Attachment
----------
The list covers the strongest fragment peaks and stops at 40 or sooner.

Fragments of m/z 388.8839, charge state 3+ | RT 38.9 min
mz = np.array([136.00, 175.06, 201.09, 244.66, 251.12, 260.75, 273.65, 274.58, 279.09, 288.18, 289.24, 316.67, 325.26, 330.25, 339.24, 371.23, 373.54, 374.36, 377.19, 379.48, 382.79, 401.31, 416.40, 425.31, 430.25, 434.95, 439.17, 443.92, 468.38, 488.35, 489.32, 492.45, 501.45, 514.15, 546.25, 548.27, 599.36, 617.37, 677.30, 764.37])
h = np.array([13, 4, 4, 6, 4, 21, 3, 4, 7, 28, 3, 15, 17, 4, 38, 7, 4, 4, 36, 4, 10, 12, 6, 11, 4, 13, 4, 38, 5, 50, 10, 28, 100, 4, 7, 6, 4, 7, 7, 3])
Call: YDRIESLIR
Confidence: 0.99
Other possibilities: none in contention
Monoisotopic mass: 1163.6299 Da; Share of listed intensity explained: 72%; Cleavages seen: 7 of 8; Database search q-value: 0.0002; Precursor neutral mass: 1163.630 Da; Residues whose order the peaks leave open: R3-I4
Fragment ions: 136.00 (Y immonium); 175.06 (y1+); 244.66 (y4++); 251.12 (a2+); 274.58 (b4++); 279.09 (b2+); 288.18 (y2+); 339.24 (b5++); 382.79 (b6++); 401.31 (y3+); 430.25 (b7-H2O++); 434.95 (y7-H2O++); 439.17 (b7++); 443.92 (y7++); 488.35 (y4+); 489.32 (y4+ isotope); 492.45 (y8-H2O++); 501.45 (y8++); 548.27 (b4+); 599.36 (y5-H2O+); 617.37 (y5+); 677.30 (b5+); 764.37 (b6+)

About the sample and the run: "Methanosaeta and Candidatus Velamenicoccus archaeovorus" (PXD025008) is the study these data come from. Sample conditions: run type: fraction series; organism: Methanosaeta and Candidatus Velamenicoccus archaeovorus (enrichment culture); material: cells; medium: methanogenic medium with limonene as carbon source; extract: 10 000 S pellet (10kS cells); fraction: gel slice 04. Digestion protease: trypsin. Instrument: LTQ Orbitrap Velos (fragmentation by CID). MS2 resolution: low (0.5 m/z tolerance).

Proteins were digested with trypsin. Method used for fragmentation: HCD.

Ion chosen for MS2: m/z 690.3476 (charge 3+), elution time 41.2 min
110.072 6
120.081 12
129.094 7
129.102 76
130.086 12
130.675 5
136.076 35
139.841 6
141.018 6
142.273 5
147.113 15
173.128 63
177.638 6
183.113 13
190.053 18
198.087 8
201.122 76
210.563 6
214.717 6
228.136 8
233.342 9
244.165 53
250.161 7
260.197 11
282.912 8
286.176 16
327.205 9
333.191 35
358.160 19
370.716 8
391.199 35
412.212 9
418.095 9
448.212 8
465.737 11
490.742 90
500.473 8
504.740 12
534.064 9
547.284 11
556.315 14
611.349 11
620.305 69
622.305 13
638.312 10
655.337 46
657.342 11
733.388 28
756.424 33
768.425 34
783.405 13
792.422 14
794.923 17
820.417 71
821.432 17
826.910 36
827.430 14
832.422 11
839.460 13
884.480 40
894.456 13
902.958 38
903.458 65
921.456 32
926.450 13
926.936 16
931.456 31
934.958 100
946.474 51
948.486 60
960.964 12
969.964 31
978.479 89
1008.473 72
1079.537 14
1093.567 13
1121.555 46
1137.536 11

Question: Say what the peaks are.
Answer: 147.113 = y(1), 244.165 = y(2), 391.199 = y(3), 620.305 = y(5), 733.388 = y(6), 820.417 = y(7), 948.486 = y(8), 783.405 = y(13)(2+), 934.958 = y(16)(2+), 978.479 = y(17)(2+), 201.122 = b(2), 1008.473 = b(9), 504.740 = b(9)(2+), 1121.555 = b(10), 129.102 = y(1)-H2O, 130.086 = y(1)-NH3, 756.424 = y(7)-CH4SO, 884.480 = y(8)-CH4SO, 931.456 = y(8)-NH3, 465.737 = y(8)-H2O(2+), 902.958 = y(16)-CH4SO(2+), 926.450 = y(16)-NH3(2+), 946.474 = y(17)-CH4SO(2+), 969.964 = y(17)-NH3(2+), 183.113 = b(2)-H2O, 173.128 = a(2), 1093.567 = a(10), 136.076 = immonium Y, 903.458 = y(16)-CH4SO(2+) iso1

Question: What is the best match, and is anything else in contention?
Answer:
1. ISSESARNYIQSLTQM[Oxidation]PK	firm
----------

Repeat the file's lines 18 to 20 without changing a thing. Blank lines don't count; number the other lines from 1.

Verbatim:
130.675 5
136.076 35
139.841 6